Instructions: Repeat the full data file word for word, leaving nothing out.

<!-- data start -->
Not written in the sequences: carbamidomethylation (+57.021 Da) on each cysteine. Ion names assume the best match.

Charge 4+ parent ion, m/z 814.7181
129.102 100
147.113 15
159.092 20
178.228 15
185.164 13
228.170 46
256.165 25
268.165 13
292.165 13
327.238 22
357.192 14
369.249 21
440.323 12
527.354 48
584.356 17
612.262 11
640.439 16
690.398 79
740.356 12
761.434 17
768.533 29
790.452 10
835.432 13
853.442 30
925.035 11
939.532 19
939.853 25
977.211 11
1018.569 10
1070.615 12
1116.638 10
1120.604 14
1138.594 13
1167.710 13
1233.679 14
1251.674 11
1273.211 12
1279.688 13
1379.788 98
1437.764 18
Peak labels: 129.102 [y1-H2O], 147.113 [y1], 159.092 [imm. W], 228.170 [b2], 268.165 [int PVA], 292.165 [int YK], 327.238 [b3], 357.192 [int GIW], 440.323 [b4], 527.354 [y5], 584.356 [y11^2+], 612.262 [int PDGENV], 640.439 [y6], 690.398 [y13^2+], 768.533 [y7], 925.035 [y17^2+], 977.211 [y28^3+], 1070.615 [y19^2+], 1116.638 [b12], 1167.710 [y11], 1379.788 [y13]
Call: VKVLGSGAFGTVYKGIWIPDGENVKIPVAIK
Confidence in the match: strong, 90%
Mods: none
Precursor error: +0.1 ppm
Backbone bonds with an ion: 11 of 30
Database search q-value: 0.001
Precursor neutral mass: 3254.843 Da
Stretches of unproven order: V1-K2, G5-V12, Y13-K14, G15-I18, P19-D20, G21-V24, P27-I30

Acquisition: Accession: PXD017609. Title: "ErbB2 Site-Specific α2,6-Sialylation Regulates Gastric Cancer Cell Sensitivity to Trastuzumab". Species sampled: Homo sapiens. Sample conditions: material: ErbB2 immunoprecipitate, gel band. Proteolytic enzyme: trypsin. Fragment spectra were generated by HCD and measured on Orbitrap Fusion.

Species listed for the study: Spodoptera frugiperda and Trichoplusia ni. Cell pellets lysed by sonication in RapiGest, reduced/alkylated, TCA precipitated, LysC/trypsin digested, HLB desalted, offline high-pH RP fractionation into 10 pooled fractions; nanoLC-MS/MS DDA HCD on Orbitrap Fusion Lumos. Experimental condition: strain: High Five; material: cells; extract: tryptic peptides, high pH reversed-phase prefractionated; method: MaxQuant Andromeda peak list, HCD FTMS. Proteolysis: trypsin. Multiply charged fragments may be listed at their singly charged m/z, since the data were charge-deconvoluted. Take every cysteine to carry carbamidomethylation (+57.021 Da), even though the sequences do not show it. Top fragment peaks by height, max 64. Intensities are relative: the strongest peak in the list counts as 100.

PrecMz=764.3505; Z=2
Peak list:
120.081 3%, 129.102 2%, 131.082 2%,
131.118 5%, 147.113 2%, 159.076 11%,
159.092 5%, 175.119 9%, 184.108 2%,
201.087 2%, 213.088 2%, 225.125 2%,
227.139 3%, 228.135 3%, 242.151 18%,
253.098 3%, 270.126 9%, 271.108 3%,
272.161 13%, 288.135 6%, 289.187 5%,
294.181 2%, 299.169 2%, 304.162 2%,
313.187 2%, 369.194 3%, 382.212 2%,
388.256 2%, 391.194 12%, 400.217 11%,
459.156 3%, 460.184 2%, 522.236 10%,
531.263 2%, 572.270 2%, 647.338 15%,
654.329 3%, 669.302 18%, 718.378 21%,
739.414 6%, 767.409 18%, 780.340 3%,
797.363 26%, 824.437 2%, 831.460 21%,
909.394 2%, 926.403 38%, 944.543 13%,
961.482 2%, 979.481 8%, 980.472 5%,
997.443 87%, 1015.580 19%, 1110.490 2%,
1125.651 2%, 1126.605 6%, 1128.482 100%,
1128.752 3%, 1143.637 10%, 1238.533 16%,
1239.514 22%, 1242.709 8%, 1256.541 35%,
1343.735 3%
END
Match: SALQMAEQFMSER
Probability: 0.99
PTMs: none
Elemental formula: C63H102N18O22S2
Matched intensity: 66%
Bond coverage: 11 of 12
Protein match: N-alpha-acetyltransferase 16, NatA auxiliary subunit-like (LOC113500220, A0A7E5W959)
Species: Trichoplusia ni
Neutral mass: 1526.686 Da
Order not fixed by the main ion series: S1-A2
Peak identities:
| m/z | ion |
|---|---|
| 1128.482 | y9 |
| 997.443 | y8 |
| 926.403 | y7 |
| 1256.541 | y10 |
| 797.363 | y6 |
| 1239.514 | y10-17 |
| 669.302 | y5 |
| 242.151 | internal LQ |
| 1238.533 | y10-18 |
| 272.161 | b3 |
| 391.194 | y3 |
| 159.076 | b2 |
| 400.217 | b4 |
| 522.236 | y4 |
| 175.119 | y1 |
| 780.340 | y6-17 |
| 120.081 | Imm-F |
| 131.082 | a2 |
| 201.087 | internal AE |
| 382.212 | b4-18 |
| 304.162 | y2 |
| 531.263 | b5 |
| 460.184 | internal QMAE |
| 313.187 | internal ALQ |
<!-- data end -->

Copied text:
Not written in the sequences: carbamidomethylation (+57.021 Da) on each cysteine. Ion names assume the best match.

Charge 4+ parent ion, m/z 814.7181
129.102 100
147.113 15
159.092 20
178.228 15
185.164 13
228.170 46
256.165 25
268.165 13
292.165 13
327.238 22
357.192 14
369.249 21
440.323 12
527.354 48
584.356 17
612.262 11
640.439 16
690.398 79
740.356 12
761.434 17
768.533 29
790.452 10
835.432 13
853.442 30
925.035 11
939.532 19
939.853 25
977.211 11
1018.569 10
1070.615 12
1116.638 10
1120.604 14
1138.594 13
1167.710 13
1233.679 14
1251.674 11
1273.211 12
1279.688 13
1379.788 98
1437.764 18
Peak labels: 129.102 [y1-H2O], 147.113 [y1], 159.092 [imm. W], 228.170 [b2], 268.165 [int PVA], 292.165 [int YK], 327.238 [b3], 357.192 [int GIW], 440.323 [b4], 527.354 [y5], 584.356 [y11^2+], 612.262 [int PDGENV], 640.439 [y6], 690.398 [y13^2+], 768.533 [y7], 925.035 [y17^2+], 977.211 [y28^3+], 1070.615 [y19^2+], 1116.638 [b12], 1167.710 [y11], 1379.788 [y13]
Call: VKVLGSGAFGTVYKGIWIPDGENVKIPVAIK
Confidence in the match: strong, 90%
Mods: none
Precursor error: +0.1 ppm
Backbone bonds with an ion: 11 of 30
Database search q-value: 0.001
Precursor neutral mass: 3254.843 Da
Stretches of unproven order: V1-K2, G5-V12, Y13-K14, G15-I18, P19-D20, G21-V24, P27-I30

Acquisition: Accession: PXD017609. Title: "ErbB2 Site-Specific α2,6-Sialylation Regulates Gastric Cancer Cell Sensitivity to Trastuzumab". Species sampled: Homo sapiens. Sample conditions: material: ErbB2 immunoprecipitate, gel band. Proteolytic enzyme: trypsin. Fragment spectra were generated by HCD and measured on Orbitrap Fusion.

Species listed for the study: Spodoptera frugiperda and Trichoplusia ni. Cell pellets lysed by sonication in RapiGest, reduced/alkylated, TCA precipitated, LysC/trypsin digested, HLB desalted, offline high-pH RP fractionation into 10 pooled fractions; nanoLC-MS/MS DDA HCD on Orbitrap Fusion Lumos. Experimental condition: strain: High Five; material: cells; extract: tryptic peptides, high pH reversed-phase prefractionated; method: MaxQuant Andromeda peak list, HCD FTMS. Proteolysis: trypsin. Multiply charged fragments may be listed at their singly charged m/z, since the data were charge-deconvoluted. Take every cysteine to carry carbamidomethylation (+57.021 Da), even though the sequences do not show it. Top fragment peaks by height, max 64. Intensities are relative: the strongest peak in the list counts as 100.

PrecMz=764.3505; Z=2
Peak list:
120.081 3%, 129.102 2%, 131.082 2%,
131.118 5%, 147.113 2%, 159.076 11%,
159.092 5%, 175.119 9%, 184.108 2%,
201.087 2%, 213.088 2%, 225.125 2%,
227.139 3%, 228.135 3%, 242.151 18%,
253.098 3%, 270.126 9%, 271.108 3%,
272.161 13%, 288.135 6%, 289.187 5%,
294.181 2%, 299.169 2%, 304.162 2%,
313.187 2%, 369.194 3%, 382.212 2%,
388.256 2%, 391.194 12%, 400.217 11%,
459.156 3%, 460.184 2%, 522.236 10%,
531.263 2%, 572.270 2%, 647.338 15%,
654.329 3%, 669.302 18%, 718.378 21%,
739.414 6%, 767.409 18%, 780.340 3%,
797.363 26%, 824.437 2%, 831.460 21%,
909.394 2%, 926.403 38%, 944.543 13%,
961.482 2%, 979.481 8%, 980.472 5%,
997.443 87%, 1015.580 19%, 1110.490 2%,
1125.651 2%, 1126.605 6%, 1128.482 100%,
1128.752 3%, 1143.637 10%, 1238.533 16%,
1239.514 22%, 1242.709 8%, 1256.541 35%,
1343.735 3%
END
Match: SALQMAEQFMSER
Probability: 0.99
PTMs: none
Elemental formula: C63H102N18O22S2
Matched intensity: 66%
Bond coverage: 11 of 12
Protein match: N-alpha-acetyltransferase 16, NatA auxiliary subunit-like (LOC113500220, A0A7E5W959)
Species: Trichoplusia ni
Neutral mass: 1526.686 Da
Order not fixed by the main ion series: S1-A2
Peak identities:
| m/z | ion |
|---|---|
| 1128.482 | y9 |
| 997.443 | y8 |
| 926.403 | y7 |
| 1256.541 | y10 |
| 797.363 | y6 |
| 1239.514 | y10-17 |
| 669.302 | y5 |
| 242.151 | internal LQ |
| 1238.533 | y10-18 |
| 272.161 | b3 |
| 391.194 | y3 |
| 159.076 | b2 |
| 400.217 | b4 |
| 522.236 | y4 |
| 175.119 | y1 |
| 780.340 | y6-17 |
| 120.081 | Imm-F |
| 131.082 | a2 |
| 201.087 | internal AE |
| 382.212 | b4-18 |
| 304.162 | y2 |
| 531.263 | b5 |
| 460.184 | internal QMAE |
| 313.187 | internal ALQ |